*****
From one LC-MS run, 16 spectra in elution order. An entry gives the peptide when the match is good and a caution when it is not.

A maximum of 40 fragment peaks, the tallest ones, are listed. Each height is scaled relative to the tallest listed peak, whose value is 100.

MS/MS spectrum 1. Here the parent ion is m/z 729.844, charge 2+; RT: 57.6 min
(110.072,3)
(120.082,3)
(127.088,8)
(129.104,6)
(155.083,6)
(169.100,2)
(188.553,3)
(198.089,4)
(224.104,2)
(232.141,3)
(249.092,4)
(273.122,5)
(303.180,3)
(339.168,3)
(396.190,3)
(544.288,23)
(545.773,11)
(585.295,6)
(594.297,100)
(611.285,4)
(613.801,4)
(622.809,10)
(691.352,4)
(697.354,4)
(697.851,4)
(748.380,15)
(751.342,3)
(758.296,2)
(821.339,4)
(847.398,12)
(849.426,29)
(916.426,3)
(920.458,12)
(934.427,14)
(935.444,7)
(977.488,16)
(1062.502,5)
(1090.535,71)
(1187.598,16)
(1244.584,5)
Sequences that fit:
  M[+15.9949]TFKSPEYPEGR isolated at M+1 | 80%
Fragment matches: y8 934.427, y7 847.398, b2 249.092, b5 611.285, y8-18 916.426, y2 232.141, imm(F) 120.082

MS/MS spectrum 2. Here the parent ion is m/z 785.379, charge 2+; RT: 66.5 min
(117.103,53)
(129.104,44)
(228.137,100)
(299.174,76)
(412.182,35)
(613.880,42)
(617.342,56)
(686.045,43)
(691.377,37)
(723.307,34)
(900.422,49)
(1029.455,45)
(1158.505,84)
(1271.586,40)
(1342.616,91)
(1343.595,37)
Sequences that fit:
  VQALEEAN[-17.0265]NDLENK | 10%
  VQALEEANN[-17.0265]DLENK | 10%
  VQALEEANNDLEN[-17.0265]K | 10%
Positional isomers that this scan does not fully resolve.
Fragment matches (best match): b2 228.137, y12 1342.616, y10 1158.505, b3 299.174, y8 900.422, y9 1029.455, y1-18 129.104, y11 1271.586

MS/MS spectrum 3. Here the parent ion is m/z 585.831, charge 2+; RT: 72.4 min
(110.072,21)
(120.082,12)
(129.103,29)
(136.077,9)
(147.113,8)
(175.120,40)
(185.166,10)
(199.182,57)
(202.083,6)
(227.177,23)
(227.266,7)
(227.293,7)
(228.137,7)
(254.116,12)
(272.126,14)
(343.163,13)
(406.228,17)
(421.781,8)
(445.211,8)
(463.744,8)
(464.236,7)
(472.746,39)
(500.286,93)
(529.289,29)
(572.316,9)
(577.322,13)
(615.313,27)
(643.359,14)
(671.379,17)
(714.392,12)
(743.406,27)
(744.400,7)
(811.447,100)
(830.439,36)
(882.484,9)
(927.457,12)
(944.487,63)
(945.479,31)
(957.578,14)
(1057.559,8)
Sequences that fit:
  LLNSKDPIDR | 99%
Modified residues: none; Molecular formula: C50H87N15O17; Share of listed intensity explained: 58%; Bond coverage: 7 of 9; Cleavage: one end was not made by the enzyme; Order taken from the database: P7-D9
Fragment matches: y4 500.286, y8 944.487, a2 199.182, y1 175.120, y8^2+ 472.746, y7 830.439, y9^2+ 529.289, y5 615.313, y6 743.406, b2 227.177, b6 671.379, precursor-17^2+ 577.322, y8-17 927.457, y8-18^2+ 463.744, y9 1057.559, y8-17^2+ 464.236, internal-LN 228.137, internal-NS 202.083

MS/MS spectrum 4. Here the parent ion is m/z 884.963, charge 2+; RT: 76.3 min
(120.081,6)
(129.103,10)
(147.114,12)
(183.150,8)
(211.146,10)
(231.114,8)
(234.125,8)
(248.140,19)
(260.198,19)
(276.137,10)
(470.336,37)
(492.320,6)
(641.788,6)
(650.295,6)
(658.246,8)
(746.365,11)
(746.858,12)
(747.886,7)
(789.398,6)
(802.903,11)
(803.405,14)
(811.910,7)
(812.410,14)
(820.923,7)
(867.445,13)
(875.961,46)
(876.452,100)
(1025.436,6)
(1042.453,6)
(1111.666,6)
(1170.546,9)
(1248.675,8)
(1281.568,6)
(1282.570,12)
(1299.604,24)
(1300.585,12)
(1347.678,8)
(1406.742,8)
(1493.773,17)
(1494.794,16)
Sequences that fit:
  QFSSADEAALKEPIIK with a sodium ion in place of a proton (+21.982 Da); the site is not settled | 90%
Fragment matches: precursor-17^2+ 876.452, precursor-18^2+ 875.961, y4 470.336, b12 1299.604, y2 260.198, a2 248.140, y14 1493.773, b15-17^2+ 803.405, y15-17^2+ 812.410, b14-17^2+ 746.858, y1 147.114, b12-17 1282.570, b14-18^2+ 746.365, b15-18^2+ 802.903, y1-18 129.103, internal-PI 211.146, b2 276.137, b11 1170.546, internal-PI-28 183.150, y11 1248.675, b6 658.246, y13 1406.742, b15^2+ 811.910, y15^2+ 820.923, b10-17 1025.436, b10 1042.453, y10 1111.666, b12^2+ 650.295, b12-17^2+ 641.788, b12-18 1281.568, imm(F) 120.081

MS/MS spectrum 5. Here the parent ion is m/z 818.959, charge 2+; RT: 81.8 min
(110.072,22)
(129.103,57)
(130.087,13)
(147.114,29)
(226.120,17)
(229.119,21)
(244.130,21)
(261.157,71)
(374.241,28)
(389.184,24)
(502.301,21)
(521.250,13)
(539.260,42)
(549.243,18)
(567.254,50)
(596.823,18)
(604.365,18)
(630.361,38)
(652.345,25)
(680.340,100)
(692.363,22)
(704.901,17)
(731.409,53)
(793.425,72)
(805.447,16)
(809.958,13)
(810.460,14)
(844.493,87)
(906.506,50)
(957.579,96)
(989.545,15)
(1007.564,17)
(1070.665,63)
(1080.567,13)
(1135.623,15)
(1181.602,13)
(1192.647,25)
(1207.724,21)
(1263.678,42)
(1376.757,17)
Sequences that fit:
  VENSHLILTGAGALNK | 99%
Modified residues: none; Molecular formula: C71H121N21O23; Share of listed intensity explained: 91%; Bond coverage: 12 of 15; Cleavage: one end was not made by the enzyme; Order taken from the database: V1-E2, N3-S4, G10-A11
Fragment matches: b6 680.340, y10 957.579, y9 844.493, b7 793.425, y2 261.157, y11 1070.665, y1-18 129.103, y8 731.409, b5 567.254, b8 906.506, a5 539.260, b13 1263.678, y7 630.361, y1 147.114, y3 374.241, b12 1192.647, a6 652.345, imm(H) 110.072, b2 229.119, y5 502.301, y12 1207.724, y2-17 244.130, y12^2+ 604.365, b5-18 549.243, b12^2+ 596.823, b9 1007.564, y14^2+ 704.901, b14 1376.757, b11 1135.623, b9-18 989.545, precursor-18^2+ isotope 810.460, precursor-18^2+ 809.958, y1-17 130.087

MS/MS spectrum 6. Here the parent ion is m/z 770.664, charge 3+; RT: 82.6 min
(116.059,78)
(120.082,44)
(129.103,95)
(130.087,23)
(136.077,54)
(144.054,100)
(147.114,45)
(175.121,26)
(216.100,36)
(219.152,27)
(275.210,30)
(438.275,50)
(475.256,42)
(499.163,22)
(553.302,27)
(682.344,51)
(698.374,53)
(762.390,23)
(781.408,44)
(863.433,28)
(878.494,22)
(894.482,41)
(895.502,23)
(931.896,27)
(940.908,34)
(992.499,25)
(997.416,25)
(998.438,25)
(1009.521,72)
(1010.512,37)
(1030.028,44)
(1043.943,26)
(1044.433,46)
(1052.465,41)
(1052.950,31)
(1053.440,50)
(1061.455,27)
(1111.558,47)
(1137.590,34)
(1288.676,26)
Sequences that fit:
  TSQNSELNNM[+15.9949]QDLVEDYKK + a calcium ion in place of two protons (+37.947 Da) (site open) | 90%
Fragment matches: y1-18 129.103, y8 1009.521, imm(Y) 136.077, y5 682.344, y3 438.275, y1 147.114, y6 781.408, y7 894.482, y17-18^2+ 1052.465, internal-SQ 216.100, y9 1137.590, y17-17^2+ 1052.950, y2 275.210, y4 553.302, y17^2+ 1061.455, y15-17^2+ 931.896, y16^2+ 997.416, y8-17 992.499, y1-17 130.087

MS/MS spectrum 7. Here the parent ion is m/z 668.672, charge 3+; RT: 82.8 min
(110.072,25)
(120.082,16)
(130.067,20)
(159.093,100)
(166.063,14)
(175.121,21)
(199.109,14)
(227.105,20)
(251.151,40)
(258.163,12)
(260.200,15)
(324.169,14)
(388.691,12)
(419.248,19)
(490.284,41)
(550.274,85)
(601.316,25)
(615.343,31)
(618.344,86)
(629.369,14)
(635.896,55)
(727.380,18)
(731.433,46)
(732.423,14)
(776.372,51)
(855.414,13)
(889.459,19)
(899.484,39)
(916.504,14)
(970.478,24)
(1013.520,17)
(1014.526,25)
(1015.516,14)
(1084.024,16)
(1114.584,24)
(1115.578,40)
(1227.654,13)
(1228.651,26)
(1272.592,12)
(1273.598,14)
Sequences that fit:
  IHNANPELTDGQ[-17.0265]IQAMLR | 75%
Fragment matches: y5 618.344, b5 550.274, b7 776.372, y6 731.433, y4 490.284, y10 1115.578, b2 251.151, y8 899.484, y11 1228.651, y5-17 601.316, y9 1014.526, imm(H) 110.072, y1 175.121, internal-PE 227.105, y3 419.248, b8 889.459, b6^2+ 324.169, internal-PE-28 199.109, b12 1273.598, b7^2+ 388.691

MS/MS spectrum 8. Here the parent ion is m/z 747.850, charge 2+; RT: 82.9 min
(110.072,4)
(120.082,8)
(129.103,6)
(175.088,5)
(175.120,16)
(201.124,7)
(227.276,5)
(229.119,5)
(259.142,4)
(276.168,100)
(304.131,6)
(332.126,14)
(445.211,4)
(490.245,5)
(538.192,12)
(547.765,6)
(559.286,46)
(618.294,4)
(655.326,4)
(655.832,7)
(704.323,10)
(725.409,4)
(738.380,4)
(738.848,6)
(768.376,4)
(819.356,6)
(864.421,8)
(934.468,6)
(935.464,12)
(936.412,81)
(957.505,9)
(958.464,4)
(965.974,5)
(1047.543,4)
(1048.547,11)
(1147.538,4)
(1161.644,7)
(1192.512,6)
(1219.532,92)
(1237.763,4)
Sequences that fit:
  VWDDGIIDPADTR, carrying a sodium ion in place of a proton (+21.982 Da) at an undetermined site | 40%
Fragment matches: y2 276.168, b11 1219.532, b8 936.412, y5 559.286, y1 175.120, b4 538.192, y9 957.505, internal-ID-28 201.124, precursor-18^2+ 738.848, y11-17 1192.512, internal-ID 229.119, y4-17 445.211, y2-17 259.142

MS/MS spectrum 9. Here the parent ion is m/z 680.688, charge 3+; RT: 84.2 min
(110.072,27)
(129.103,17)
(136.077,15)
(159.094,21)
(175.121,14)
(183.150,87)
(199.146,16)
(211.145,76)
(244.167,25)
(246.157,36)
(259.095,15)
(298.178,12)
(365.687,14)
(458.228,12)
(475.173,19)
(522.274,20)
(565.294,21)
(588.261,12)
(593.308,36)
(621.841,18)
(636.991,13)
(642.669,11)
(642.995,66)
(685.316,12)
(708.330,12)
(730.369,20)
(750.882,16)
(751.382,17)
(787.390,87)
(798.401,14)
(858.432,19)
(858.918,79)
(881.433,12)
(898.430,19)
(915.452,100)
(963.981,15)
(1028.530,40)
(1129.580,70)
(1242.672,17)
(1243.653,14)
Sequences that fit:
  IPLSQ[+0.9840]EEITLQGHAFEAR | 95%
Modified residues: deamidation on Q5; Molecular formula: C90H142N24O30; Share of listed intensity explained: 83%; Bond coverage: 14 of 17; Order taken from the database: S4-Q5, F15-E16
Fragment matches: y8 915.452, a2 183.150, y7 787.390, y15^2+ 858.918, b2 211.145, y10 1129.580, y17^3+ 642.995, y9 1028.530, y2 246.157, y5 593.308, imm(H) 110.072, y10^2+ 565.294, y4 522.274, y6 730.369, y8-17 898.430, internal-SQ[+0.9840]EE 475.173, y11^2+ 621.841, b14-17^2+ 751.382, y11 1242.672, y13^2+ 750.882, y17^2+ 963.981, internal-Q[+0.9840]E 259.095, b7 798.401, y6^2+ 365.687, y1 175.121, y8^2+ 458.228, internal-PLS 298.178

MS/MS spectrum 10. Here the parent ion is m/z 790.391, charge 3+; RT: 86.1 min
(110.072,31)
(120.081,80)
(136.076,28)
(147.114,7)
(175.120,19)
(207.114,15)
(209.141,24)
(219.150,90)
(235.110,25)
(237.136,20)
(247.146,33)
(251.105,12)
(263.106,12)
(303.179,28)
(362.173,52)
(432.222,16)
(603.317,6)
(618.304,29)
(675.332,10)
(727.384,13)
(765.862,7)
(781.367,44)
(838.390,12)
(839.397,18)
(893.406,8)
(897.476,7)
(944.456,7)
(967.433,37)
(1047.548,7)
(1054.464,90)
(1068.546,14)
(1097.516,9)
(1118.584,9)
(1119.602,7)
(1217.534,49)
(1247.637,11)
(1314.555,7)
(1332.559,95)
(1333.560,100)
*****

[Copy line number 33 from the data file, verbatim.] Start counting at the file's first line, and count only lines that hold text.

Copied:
(847.398,12)